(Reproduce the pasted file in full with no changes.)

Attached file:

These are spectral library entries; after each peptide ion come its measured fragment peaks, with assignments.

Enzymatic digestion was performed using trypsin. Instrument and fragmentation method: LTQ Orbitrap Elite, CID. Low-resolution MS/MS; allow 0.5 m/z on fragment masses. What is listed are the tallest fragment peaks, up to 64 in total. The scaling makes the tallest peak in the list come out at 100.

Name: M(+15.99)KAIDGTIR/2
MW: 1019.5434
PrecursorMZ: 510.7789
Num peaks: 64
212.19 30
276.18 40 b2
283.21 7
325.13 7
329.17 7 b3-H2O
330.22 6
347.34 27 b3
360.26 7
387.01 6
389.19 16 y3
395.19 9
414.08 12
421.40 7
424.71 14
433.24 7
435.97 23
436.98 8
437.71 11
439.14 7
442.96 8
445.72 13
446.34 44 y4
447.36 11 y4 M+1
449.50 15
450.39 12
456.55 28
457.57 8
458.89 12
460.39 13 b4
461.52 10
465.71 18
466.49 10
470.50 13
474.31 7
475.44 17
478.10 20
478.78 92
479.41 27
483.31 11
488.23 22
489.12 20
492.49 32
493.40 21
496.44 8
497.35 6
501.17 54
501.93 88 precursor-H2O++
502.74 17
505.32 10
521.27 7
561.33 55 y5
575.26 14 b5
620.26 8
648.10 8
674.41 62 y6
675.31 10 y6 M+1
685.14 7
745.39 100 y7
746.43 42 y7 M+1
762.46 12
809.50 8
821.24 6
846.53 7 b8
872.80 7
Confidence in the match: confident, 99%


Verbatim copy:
These are spectral library entries; after each peptide ion come its measured fragment peaks, with assignments.

Enzymatic digestion was performed using trypsin. Instrument and fragmentation method: LTQ Orbitrap Elite, CID. Low-resolution MS/MS; allow 0.5 m/z on fragment masses. What is listed are the tallest fragment peaks, up to 64 in total. The scaling makes the tallest peak in the list come out at 100.

Name: M(+15.99)KAIDGTIR/2
MW: 1019.5434
PrecursorMZ: 510.7789
Num peaks: 64
212.19 30
276.18 40 b2
283.21 7
325.13 7
329.17 7 b3-H2O
330.22 6
347.34 27 b3
360.26 7
387.01 6
389.19 16 y3
395.19 9
414.08 12
421.40 7
424.71 14
433.24 7
435.97 23
436.98 8
437.71 11
439.14 7
442.96 8
445.72 13
446.34 44 y4
447.36 11 y4 M+1
449.50 15
450.39 12
456.55 28
457.57 8
458.89 12
460.39 13 b4
461.52 10
465.71 18
466.49 10
470.50 13
474.31 7
475.44 17
478.10 20
478.78 92
479.41 27
483.31 11
488.23 22
489.12 20
492.49 32
493.40 21
496.44 8
497.35 6
501.17 54
501.93 88 precursor-H2O++
502.74 17
505.32 10
521.27 7
561.33 55 y5
575.26 14 b5
620.26 8
648.10 8
674.41 62 y6
675.31 10 y6 M+1
685.14 7
745.39 100 y7
746.43 42 y7 M+1
762.46 12
809.50 8
821.24 6
846.53 7 b8
872.80 7
Confidence in the match: confident, 99%